November Squelches On for #sixonsaturday

Yes, I know I have been so remiss with my #sixonsaturday posts; believe me, I’ve been missing them too! I’ve still been out photographing the little details in the garden but just haven’t managed to write about them as I am now editing the new Scottish Gardening Magazine which is all time-consuming, though simply wonderful as I get to see and hear from different gardeners all over Scotland.

So to November…how is it looking in your garden? It has been rather soggy here in Glasgow so much so that there have been puddles on the grass which is never a good sign. I had great plans for moving things around in the borders this autumn but planting into wet soil does not bode well for the vigour of the plant so I am contenting myself with cutting back and mulching in other areas in the hopes of a drier spell.

A quick walk around the garden reveals that there still are welcome pops of colour everywhere, defying the dreadful deluges and so, here are my picks from the garden this week, for #SixonSaturday as November squelches on!

I do love Hydrangea paniculatas with their showy, white, frothy blooms and they really come into their own in the late summer/ early autumn border but even now as they start to die back, they are still giving colour and form in the borders and some heads look like they haven’t even registered the change in season.

The Verbena bonariensis was really late to open its delicate flower heads this year, almost into September before there were any signs of that intense violet colour but the benefit of late bloomers are that their colour is still strong now. I just wish it was more wind-proof as it has been pretty battered around high winds and parts of it are growing with a bend or have already flopped over which hopefully will mean that it is scattering seeds for a show next year!

One of the best plants to have in the garden is a Hardy Geranium – they cannot be beaten for colour, longevity, ground cover and their ability to come back year after year without any special care. I regularly divide and spread them all around the garden to fill in any odd spaces and was delighted this week to see little pops of pink dotted all over the place.

I have one, solitary Hollyhock in the garden which is the only one which survived the original lot I planted a few years ago. This one pops up every year in late summer and blooms its pink head off and now, even into November, it still has more to give in unopened buds!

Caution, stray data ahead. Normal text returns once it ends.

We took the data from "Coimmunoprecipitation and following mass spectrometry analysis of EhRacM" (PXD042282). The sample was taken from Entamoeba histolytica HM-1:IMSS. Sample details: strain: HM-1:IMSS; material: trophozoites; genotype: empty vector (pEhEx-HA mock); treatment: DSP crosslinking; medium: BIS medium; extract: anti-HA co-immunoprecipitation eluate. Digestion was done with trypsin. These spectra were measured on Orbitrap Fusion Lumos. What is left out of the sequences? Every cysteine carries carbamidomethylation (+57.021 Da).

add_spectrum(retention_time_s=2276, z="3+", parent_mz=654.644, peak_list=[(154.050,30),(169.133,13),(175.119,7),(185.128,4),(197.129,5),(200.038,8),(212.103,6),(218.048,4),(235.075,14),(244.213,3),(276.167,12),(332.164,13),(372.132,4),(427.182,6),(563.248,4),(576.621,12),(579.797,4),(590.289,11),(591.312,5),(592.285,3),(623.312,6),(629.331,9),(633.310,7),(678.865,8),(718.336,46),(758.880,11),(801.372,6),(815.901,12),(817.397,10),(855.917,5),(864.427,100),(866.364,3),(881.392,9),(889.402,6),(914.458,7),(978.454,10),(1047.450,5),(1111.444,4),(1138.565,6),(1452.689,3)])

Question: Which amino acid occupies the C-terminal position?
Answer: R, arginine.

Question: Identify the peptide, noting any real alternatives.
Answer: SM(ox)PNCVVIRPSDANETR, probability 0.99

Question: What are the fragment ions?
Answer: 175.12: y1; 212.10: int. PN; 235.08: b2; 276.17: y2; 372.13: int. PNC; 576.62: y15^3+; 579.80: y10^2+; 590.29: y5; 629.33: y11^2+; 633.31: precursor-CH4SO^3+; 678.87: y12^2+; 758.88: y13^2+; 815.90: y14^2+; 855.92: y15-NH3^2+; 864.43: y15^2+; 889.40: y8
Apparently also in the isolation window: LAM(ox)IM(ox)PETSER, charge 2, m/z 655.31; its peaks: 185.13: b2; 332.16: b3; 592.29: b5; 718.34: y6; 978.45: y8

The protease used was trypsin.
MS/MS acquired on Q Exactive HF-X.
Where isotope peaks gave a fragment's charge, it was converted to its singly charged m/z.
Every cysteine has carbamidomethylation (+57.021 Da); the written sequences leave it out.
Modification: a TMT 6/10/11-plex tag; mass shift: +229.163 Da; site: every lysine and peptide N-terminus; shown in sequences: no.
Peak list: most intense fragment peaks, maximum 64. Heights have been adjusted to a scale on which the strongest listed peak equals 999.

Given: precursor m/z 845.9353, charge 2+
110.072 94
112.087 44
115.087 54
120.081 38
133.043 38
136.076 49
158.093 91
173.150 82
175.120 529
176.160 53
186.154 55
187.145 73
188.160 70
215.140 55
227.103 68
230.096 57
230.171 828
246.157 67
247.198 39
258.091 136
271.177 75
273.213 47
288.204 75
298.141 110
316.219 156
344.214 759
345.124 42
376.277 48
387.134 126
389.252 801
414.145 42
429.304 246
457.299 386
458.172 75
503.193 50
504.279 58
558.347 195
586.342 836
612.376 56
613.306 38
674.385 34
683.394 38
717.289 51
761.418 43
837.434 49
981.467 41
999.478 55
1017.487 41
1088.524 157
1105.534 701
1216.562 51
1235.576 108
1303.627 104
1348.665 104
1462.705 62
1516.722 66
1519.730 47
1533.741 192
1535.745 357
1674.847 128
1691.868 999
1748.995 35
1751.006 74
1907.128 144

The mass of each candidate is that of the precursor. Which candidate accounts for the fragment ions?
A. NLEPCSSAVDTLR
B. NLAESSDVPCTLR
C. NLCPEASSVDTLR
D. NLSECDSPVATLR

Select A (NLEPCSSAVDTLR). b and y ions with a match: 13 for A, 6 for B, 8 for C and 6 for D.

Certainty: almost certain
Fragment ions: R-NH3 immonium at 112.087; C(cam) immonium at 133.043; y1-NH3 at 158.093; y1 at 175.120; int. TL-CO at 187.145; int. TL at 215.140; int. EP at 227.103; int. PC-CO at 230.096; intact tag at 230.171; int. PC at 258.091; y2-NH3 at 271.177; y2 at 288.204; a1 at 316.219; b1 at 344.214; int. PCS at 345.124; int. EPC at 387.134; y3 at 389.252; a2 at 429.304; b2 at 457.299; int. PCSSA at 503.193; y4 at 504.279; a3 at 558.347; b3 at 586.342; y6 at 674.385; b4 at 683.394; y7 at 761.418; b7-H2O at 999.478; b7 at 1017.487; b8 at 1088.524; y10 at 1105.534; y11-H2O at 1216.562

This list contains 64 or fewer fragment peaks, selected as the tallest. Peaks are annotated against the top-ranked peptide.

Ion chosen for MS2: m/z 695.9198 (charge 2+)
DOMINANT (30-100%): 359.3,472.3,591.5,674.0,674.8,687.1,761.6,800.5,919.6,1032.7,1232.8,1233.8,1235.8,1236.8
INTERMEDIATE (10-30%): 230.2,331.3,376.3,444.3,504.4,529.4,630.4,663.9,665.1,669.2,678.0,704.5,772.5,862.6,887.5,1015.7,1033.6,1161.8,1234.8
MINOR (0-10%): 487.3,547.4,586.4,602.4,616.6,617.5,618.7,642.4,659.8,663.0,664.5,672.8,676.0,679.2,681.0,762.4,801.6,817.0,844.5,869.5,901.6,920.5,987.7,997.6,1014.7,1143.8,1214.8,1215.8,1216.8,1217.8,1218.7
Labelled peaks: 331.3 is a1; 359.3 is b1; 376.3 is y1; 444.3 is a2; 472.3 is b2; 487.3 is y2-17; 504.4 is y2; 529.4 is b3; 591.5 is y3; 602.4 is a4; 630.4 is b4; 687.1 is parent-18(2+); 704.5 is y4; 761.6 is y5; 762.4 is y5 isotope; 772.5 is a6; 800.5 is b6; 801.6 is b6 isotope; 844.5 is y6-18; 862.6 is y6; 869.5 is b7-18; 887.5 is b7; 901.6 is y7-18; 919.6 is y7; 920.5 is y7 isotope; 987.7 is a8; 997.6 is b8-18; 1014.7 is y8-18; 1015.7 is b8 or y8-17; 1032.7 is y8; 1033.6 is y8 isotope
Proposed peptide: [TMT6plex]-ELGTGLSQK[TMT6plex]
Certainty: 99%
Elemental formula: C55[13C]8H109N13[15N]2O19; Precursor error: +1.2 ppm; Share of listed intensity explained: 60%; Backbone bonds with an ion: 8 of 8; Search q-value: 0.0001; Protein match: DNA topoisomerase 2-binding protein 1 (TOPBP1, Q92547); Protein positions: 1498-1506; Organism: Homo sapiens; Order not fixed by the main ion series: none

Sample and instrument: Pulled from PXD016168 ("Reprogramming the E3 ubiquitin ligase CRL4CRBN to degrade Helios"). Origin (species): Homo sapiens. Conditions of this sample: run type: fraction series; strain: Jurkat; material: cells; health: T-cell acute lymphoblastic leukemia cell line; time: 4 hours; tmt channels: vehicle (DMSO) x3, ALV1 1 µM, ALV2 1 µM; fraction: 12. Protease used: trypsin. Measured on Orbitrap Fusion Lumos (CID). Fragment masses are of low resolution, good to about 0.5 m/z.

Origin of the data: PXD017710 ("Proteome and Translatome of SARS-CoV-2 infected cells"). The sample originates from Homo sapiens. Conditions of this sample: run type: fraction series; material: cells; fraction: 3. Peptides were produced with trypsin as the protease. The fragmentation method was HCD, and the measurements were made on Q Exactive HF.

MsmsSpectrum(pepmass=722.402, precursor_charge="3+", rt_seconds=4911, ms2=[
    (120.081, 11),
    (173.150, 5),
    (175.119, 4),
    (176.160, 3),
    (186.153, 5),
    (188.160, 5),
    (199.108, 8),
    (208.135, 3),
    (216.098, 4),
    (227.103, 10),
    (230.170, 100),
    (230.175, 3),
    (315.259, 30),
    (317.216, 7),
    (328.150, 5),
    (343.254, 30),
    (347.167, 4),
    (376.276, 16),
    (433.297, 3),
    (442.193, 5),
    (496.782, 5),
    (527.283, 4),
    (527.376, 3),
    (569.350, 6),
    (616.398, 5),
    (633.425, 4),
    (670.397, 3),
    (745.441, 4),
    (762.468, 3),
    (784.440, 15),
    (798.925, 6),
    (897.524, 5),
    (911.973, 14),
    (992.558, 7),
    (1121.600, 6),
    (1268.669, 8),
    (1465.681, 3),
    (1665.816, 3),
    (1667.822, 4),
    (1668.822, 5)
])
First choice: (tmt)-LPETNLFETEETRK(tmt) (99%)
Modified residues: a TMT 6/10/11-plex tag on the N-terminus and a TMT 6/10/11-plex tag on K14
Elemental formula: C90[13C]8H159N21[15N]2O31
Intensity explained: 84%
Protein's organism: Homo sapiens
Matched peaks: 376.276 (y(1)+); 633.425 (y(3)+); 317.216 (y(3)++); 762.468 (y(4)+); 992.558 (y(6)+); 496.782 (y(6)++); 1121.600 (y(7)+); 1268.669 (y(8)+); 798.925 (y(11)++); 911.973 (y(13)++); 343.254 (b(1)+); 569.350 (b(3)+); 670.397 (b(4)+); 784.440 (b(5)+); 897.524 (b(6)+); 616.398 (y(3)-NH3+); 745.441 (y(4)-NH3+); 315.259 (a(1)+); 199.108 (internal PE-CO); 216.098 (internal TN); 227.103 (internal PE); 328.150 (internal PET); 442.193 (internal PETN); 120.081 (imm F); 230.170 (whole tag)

This bedding Pelargonium is another defying logic by trying to open buds in November long after all its friends have packed up and withered away for the winter. I should have pulled it out as I was tidying around this border but I can never bear to cut short the lifespan of anything with a bit of colour left!

I have two Viburnum tinus which give structure all year round and which have grown way better than I had anticipated to really fill out the space but that is such a bonus at this time of year as the cut stems from the Viburnum are great for adding to evergreen arrangements and I’m already eyeing up their winter arrangement chop.

Do feel free to me leave a comment on these six and enjoy reading other #SixonSaturday blogs for information and inspiration from gardeners around the world sharing six things from their garden on a Saturday. #SixonSaturday is hosted by The Propagator, and you’ll find lots of links on Twitter on the #SixonSaturday hashtag. You can find The Pink Wheelbarrow on Twitter at @PinkWheelbarrow.

I would really love it if you’d also have a read at The Scottish Gardening Magazine which is a bi-monthly, digital issue and drops right into your inbox with a completely FREE subscription. You can subscribe to receive it right HERE.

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